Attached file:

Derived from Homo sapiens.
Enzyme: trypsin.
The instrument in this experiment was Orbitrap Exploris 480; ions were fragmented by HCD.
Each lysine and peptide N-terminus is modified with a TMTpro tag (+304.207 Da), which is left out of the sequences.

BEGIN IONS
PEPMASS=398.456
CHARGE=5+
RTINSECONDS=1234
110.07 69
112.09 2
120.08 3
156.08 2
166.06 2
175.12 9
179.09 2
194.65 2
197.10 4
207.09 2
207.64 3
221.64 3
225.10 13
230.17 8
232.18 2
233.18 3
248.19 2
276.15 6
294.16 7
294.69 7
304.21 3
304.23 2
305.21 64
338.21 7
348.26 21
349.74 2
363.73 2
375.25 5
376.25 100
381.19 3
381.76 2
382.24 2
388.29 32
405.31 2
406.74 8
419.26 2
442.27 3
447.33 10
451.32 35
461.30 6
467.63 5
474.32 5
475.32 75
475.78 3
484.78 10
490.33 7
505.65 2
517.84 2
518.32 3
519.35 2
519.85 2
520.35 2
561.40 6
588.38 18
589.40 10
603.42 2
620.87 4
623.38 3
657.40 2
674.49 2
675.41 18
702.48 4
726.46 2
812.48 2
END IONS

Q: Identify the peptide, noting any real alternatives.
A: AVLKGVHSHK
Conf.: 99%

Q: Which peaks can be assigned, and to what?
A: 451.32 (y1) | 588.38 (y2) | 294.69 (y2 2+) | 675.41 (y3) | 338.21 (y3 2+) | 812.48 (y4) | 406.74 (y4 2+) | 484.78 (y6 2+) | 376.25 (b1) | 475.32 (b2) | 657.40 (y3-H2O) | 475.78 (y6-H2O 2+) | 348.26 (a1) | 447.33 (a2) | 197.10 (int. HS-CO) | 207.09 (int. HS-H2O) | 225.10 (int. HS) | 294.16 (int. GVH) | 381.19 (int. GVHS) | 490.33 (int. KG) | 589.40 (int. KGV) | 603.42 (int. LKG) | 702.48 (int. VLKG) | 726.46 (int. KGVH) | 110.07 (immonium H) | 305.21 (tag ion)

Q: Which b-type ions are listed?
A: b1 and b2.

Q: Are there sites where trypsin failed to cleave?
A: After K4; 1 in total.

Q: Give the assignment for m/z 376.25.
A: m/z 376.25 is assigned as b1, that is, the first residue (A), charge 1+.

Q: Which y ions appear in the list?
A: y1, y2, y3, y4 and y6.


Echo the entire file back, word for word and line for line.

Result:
Derived from Homo sapiens.
Enzyme: trypsin.
The instrument in this experiment was Orbitrap Exploris 480; ions were fragmented by HCD.
Each lysine and peptide N-terminus is modified with a TMTpro tag (+304.207 Da), which is left out of the sequences.

BEGIN IONS
PEPMASS=398.456
CHARGE=5+
RTINSECONDS=1234
110.07 69
112.09 2
120.08 3
156.08 2
166.06 2
175.12 9
179.09 2
194.65 2
197.10 4
207.09 2
207.64 3
221.64 3
225.10 13
230.17 8
232.18 2
233.18 3
248.19 2
276.15 6
294.16 7
294.69 7
304.21 3
304.23 2
305.21 64
338.21 7
348.26 21
349.74 2
363.73 2
375.25 5
376.25 100
381.19 3
381.76 2
382.24 2
388.29 32
405.31 2
406.74 8
419.26 2
442.27 3
447.33 10
451.32 35
461.30 6
467.63 5
474.32 5
475.32 75
475.78 3
484.78 10
490.33 7
505.65 2
517.84 2
518.32 3
519.35 2
519.85 2
520.35 2
561.40 6
588.38 18
589.40 10
603.42 2
620.87 4
623.38 3
657.40 2
674.49 2
675.41 18
702.48 4
726.46 2
812.48 2
END IONS

Q: Identify the peptide, noting any real alternatives.
A: AVLKGVHSHK
Conf.: 99%

Q: Which peaks can be assigned, and to what?
A: 451.32 (y1) | 588.38 (y2) | 294.69 (y2 2+) | 675.41 (y3) | 338.21 (y3 2+) | 812.48 (y4) | 406.74 (y4 2+) | 484.78 (y6 2+) | 376.25 (b1) | 475.32 (b2) | 657.40 (y3-H2O) | 475.78 (y6-H2O 2+) | 348.26 (a1) | 447.33 (a2) | 197.10 (int. HS-CO) | 207.09 (int. HS-H2O) | 225.10 (int. HS) | 294.16 (int. GVH) | 381.19 (int. GVHS) | 490.33 (int. KG) | 589.40 (int. KGV) | 603.42 (int. LKG) | 702.48 (int. VLKG) | 726.46 (int. KGVH) | 110.07 (immonium H) | 305.21 (tag ion)

Q: Which b-type ions are listed?
A: b1 and b2.

Q: Are there sites where trypsin failed to cleave?
A: After K4; 1 in total.

Q: Give the assignment for m/z 376.25.
A: m/z 376.25 is assigned as b1, that is, the first residue (A), charge 1+.

Q: Which y ions appear in the list?
A: y1, y2, y3, y4 and y6.